Chapter 3.3, “Embodied Metaphor” by Raymond W. Gibbs, jr., gives an overview of experimental approaches to metaphor. He reviews neuroscientific and behavioral studies supporting the view that far from being mere rhetoric devices, metaphors do activate their respective source domains and play a role in mental activities far beyond language. For instance, in Zhong and Liljenquist’s (2006) experiment, participants who were asked to remember an immoral deed were significantly more likely to choose a cleansing product as a free gift for their participation in the experiment than participants asked to remember a moral deed, which is consistent with the primary metaphors GOOD IS CLEAN and BAD IS DIRTY.

Chapter 3.4, by Frank Boers, deals with “Idioms and Phraseology”. He shows that in many cases, conceptual metaphors have become lexicalized in idioms. However, there are significant cross-linguistic differences regarding the question of which metaphors become institutionalized in the idiomatic repertoire of a language. The differences in idiom repertoires can often be linked to cross-cultural differences: For example, Boers shows that English is comparatively rich in seafaring idioms, while Spanish idioms are often derived from the domain of religion.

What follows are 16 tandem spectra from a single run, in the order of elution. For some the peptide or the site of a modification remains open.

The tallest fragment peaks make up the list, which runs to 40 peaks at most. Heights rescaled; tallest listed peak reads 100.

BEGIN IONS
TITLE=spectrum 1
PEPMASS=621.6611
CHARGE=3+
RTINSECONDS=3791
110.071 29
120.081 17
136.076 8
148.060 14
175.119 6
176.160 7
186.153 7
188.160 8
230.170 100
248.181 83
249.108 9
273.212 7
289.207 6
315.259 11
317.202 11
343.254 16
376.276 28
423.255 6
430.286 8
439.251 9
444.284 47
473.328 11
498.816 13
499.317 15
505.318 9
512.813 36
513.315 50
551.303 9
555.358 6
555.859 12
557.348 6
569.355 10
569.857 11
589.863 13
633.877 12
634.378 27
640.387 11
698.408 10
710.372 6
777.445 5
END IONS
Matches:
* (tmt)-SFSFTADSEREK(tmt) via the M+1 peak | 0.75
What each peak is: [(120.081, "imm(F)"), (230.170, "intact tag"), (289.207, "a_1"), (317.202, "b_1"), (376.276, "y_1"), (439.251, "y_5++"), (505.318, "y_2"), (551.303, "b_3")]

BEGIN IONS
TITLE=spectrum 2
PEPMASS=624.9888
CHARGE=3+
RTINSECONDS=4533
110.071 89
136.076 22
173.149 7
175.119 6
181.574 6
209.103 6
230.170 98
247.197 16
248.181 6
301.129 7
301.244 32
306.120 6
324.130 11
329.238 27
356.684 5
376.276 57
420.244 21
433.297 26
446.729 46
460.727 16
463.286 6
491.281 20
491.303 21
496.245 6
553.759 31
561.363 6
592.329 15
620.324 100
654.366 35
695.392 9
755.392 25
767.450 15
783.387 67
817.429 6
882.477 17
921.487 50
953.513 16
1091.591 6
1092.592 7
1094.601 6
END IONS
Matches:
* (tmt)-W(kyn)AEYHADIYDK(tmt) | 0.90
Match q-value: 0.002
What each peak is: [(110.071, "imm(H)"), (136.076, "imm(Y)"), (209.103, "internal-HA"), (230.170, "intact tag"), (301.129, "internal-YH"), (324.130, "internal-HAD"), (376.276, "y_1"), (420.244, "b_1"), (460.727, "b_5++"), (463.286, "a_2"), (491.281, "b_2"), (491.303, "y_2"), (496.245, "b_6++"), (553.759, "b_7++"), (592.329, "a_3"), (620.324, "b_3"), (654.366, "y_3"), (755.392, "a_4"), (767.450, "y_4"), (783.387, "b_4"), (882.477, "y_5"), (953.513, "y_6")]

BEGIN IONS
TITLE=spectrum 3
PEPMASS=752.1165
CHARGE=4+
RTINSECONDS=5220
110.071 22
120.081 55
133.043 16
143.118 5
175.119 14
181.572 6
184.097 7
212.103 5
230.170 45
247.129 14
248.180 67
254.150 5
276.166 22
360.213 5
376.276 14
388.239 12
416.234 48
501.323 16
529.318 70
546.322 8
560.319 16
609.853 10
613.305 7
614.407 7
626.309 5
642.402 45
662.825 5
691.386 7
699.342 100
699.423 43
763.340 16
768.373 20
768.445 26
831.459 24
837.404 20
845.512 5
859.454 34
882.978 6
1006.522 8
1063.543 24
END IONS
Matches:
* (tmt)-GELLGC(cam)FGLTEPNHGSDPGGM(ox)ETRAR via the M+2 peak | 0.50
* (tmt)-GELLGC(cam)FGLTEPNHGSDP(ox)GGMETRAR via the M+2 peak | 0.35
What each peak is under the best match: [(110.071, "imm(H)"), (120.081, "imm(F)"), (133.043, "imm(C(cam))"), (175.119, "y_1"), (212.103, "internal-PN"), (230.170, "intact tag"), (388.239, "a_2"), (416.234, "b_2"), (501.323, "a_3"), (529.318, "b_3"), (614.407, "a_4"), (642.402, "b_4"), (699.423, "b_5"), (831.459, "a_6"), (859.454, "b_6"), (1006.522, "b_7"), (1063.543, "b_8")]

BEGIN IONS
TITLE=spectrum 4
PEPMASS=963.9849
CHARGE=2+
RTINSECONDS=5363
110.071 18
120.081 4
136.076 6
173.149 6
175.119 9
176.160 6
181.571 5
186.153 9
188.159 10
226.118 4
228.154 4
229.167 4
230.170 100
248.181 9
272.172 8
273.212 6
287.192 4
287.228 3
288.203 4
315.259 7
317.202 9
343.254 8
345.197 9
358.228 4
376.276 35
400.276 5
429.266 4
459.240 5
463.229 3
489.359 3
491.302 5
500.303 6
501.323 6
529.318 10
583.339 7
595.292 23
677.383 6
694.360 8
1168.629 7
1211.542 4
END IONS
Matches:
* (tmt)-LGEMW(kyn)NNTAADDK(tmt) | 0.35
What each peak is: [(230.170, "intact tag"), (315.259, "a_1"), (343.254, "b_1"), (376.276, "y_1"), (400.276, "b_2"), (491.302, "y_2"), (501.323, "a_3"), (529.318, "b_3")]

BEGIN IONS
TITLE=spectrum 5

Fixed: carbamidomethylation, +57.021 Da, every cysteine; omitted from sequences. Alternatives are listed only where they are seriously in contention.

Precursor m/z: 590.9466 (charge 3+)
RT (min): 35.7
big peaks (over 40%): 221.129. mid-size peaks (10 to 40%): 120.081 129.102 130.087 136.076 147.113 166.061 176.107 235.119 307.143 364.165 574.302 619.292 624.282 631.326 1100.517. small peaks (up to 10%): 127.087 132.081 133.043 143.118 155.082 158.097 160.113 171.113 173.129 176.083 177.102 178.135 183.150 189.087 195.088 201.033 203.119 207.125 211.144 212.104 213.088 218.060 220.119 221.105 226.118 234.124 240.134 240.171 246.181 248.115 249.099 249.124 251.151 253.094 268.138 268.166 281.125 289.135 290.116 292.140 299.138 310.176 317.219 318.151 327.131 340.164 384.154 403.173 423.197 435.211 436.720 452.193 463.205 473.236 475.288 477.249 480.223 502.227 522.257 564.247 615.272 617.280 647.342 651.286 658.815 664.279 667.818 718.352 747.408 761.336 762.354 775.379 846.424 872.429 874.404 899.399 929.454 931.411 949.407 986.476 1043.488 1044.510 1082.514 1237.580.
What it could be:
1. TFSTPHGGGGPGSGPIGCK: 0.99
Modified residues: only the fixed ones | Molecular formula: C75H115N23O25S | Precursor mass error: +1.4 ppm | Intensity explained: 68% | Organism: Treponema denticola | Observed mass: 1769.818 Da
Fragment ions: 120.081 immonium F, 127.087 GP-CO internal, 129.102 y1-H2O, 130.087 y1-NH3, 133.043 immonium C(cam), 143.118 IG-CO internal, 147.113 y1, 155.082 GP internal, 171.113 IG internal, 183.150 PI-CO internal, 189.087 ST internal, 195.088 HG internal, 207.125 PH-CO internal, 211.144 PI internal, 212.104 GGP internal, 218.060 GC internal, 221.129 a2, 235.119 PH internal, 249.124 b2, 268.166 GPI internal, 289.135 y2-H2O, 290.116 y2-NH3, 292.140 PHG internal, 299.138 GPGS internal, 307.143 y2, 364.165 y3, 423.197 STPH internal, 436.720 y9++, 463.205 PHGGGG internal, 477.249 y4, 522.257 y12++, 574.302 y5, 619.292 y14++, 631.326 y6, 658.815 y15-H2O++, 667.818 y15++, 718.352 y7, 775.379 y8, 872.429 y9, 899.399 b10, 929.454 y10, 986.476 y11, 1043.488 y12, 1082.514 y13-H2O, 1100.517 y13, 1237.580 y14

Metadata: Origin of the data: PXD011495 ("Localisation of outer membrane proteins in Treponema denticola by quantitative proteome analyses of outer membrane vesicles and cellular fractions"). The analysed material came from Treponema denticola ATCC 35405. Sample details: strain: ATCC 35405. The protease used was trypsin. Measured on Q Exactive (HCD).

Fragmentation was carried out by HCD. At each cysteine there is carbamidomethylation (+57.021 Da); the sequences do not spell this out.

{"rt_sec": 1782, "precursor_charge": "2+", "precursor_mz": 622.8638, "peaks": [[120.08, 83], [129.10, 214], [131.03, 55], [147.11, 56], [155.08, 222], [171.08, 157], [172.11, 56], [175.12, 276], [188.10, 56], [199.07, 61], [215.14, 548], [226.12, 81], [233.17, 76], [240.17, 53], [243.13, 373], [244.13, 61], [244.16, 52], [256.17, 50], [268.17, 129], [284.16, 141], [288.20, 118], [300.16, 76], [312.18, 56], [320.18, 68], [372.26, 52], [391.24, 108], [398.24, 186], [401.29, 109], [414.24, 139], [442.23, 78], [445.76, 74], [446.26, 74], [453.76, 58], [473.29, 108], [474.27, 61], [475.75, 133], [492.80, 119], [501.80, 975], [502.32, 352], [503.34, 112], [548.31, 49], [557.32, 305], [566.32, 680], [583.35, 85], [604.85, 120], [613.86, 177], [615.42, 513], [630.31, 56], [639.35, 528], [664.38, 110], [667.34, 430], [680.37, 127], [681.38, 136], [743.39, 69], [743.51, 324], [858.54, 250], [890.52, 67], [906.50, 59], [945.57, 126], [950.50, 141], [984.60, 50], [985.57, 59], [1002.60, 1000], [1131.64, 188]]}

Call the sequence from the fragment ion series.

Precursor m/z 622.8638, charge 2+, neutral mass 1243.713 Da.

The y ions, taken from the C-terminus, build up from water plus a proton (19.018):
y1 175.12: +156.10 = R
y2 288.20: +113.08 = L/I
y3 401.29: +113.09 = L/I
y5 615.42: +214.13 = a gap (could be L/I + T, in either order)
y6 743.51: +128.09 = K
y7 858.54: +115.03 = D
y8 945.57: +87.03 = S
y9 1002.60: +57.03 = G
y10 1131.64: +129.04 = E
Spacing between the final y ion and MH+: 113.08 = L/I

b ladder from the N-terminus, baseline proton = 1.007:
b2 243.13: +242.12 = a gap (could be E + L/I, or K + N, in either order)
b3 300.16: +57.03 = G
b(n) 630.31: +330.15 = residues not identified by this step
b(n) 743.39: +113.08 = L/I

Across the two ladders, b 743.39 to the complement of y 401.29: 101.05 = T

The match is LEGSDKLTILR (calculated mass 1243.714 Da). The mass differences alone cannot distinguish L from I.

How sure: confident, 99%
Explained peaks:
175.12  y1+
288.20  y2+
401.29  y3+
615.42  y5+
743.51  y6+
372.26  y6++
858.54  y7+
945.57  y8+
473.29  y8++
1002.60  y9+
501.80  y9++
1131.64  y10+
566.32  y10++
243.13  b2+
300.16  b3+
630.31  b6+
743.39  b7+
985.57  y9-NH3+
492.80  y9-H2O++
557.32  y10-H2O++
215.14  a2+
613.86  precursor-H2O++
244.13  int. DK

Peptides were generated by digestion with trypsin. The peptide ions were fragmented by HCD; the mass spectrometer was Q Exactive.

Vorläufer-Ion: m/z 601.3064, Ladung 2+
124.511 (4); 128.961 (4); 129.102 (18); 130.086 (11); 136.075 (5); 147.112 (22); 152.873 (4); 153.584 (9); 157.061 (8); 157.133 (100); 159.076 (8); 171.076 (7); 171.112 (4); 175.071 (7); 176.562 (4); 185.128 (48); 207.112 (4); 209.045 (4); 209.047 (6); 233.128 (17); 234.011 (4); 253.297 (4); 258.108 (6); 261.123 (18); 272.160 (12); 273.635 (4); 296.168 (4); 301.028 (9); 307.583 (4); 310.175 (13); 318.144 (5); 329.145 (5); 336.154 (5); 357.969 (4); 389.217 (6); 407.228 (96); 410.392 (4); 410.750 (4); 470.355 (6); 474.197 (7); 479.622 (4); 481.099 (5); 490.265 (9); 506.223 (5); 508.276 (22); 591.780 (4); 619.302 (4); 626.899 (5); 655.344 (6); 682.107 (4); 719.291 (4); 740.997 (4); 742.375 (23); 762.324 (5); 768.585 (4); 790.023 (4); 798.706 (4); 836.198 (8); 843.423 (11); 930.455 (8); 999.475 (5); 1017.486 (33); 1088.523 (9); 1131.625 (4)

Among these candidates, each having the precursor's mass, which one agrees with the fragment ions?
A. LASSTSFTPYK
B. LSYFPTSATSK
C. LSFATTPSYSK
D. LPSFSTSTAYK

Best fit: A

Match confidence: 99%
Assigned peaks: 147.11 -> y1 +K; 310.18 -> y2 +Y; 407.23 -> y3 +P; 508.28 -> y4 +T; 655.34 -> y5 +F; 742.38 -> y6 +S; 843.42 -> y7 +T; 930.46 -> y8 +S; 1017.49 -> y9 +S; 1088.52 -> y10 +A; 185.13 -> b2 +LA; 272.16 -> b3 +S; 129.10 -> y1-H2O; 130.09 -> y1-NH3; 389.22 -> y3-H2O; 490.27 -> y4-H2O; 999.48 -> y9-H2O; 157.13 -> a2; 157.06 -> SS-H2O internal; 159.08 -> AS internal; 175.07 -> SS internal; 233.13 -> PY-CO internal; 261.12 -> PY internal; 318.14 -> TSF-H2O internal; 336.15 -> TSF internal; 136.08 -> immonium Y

Chapter 3.5, by Dirk Geeraerts and Gitte Kristiansen, is dedicated to “Cognitive Linguistics and Language Variation”, arguing that a variationist outlook follows straightforwardly from the usage-based conceptualization of language embraced in Cognitive Linguistics. In particular, they highlight two domains of investigation: Interlinguistic and cultural variation, as exemplified by studies on different metaphor repertoires in different languages, and intralinguistic and lectal variation, which can in turn be subdivided into studies on the “variation of meaning” on the one hand and on the “meaning of variation” on the other. While the first approach investigates, broadly speaking, the impact of language-internal variation on conceptual construal, the second approach deals with “the way in which language variation is perceived and categorized by the language user” (p. 211), e.g. in terms of attitudes towards different lectal variants.

In Chapter 3.6, Chloe Harrison and Peter Stockwell introduce “Cognitive Poetics”, i.e. literary analysis drawing on principles of cognitive science in general and Cognitive Linguistics in particular. Unlike traditional literary theories, Cognitive Poetics puts emphasis on the reader’s engagement with a text, which is why Harrison and Stockwell exemplify the framework with an analysis of book reviews from the online shop Amazon.